The UK’s second-largest energy company, Octopus Energy, is considering a joint venture with Abu Dhabi’s utilities giant, TAQA.
Based on an agreement signed on Tuesday, the companies will look to establish a local innovation and development hub in Abu Dhabi. TAQA is also launching a trial of Kraken Technologies, Octopus Energy’s renewables-focused platform, for its customers.
“Kraken is the technology that Octopus has used to become the UK’s energy favourite energy company by a long way, and we are basically doing the same across six European countries and Japan,” Octopus Energy CEO, Greg Jackson, said.
“TAQA is absolutely focused on customer service, and they want the world’s best customer service and they’re choosing to use Kraken for that,” he added.
Octopus provides household utilities, primarily from renewable sources such as solar and wind, to 6.6 million customers, three million of whom have smart meters, which allow them to receive alerts telling them when peak energy use times are.
The customers can then switch off household appliances or lights in order to reduce their energy use, reduce pressure on the grid, and then receive discounts on their bills from Octopus in return, which is of particular use at times of low sun or wind.
Octopus EV, partnerships
Jackson highlighted the increasing need for electricity as the world begins to adapt away from fossil fuels, particularly towards electric vehicles, (EVs).
Octopus EV, the company’s electric vehicle leasing business, which also installs charging points and provides specialist energy tariffs to EV users, secured £550 million ($692 million) debt securitisation facility from Lloyds Bank earlier this week.
Octopus Energy’s generation arm has signed a partnership with Idris Elba and Siaka Stevens’ development company, Sherbro Alliance Partners (SAP), to build Sierra Leone’s first wind farm as part of the Sherbro Island City project. The announcement was made at COP28 that is being held in Dubai.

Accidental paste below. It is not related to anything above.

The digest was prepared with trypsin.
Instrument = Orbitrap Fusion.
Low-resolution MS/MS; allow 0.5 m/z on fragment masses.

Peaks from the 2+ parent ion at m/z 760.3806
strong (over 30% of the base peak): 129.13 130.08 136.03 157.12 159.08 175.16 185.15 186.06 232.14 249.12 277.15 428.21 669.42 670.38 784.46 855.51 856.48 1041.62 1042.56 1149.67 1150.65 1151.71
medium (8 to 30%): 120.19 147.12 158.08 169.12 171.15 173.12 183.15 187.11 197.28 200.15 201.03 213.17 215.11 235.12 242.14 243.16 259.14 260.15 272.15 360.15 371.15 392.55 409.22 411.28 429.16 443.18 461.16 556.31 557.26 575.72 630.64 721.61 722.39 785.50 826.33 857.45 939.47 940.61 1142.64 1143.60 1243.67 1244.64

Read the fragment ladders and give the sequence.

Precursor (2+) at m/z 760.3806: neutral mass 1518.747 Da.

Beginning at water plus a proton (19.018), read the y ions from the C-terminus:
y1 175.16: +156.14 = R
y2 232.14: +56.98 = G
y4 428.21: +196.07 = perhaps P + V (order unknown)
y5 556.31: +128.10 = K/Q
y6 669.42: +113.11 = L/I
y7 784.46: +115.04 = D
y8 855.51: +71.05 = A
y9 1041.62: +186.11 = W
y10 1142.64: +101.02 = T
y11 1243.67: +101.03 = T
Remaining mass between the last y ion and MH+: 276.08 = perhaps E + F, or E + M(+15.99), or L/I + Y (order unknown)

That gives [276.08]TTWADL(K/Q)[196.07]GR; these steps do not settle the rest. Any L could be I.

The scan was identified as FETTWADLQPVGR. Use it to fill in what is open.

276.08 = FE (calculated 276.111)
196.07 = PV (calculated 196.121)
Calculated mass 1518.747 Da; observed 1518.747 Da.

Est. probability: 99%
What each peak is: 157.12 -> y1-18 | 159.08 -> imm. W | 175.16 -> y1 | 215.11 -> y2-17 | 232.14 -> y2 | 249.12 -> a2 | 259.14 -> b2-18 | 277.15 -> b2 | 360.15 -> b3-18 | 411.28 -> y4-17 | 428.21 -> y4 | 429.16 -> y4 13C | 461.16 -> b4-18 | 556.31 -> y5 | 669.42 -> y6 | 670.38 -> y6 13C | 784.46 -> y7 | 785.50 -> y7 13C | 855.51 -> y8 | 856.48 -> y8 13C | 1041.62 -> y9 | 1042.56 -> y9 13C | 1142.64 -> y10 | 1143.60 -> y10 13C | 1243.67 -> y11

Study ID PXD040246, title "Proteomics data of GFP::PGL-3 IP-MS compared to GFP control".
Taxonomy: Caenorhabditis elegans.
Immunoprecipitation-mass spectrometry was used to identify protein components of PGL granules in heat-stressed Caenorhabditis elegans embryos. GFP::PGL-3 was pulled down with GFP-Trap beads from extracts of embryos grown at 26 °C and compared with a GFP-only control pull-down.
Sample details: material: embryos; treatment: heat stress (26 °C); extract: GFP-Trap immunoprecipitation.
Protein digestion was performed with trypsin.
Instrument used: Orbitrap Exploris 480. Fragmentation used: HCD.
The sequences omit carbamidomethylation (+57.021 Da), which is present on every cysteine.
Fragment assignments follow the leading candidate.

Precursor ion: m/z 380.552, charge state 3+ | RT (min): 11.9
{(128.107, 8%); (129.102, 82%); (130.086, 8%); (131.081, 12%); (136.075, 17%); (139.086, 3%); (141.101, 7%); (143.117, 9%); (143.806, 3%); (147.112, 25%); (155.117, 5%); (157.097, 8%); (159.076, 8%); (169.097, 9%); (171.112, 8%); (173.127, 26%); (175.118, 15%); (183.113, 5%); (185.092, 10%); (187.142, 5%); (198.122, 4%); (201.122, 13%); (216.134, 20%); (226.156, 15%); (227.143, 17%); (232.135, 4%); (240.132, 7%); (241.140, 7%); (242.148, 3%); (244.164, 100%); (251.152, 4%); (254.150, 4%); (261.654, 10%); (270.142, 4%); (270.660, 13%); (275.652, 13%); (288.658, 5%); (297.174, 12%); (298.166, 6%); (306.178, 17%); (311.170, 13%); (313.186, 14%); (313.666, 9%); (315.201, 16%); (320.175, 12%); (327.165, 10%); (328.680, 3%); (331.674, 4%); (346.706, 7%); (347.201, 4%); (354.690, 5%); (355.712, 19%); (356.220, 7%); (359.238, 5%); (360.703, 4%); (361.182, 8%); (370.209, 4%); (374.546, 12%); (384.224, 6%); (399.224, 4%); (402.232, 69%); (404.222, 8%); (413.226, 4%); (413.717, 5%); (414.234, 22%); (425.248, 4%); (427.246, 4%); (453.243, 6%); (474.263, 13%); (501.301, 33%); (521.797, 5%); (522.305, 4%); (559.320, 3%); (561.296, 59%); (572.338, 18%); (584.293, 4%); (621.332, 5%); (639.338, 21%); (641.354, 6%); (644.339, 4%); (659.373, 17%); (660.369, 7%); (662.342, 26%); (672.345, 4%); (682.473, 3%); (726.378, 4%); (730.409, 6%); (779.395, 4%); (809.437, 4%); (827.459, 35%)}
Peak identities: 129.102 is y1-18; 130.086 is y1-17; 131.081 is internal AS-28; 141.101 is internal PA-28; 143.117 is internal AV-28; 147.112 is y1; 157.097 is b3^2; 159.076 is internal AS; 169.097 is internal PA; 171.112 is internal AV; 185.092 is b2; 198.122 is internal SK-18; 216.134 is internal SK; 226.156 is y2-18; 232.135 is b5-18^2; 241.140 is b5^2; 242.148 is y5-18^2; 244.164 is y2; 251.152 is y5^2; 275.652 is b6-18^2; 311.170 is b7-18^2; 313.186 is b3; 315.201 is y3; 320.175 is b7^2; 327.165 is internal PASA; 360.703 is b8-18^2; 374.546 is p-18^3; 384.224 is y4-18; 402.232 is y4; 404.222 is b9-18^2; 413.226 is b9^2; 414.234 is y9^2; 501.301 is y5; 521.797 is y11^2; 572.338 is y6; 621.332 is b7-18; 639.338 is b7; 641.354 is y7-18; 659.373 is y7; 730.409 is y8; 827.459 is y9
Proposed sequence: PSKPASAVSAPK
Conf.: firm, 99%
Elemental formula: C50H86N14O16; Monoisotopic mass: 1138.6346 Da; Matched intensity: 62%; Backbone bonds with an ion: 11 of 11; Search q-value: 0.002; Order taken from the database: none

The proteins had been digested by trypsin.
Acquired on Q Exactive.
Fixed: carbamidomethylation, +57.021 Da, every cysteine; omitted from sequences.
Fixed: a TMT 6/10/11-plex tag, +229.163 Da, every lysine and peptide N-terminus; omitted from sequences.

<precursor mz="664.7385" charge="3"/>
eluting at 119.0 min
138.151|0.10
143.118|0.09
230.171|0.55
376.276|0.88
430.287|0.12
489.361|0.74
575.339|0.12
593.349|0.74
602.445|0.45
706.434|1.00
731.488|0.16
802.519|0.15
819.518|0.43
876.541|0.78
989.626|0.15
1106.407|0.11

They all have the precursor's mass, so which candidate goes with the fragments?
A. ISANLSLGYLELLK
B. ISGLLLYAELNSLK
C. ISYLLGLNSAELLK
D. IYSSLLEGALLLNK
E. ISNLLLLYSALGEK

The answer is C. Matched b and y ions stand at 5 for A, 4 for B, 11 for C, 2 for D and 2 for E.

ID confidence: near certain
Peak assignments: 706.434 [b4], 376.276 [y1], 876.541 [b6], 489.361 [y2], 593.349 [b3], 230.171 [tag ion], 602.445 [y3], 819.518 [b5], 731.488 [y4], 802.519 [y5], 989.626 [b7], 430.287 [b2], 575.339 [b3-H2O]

Last week, Octopus also announced the acquisition of Shell Energy Retail from Impello Ltd, a subsidiary of Shell Petroleum Company Ltd. This followed Octopus’s acquisition of collapsed renewables rival Bulb at the end of 2022.
Earlier this year, Octopus also jointly invested in a £30 million subsea power cable with TAQA to connect Morocco with the UK in order to connect 3.6GW of renewable energy from solar and wind sources.
Speaking about the future of his company, which he founded in 2015, Jackson described it as “an increasingly globally significant player”.
“The reason we are active is in this region [the GCC] is because things can move fast, but not just large scales of money, in terms of ambitious projects and large ambitions,” he said.
“Our ambition to drive a clean energy system globally is extremely well matched with that capability.
“I think the thing that is really important to recognise in the UAE, while the wealth largely comes from oil and gas out of the ground, a lot of people here know that is a very limited future, so they’re investing heavily in what will replace it,” he said.
Octopus Energy is planning acquisitions worldwide, according to its CEO.
“We are certainly going to be carrying out more acquisitions across the world in the next year or two.
If anyone is interested in mergers and acquisitions (M&A) they should look out for us on the acquisition side,” Jackson said.
TAQA received nearly one sixth of its revenue, AED 6.62 billion, from the oil and gas sector in the first nine months of 2023, which shows the way the oil and gas industry money is flowing to renewables. Jackson highlights this trend as necessary in the fight against climate change: “Extreme weather events, extreme consequences are coming faster than we ever thought and are harder to fight than we ever thought,” he said, describing ramping down emissions from fossil fuels as “the only solution” to climate change.
But what is Jackson’s own experience in dealing with the fossil fuel industry?
“I spend time with the people who are trying to build the new world, so I don’t really speak to the ones that are in the oil and gas sector – we are going to see a competition between clean electricity and fossil fuels,” he said.
He cited UAE companies such as Masdar, which plans to deploy 100GW of renewables by 2030, as a key part of that.
“No one knows what a gigawatt is, but 100GW is more than all the electricity in the UK. That’s ambitious,” he said.
(Reporting by Imogen Lillywhite; editing by Seban Scaria)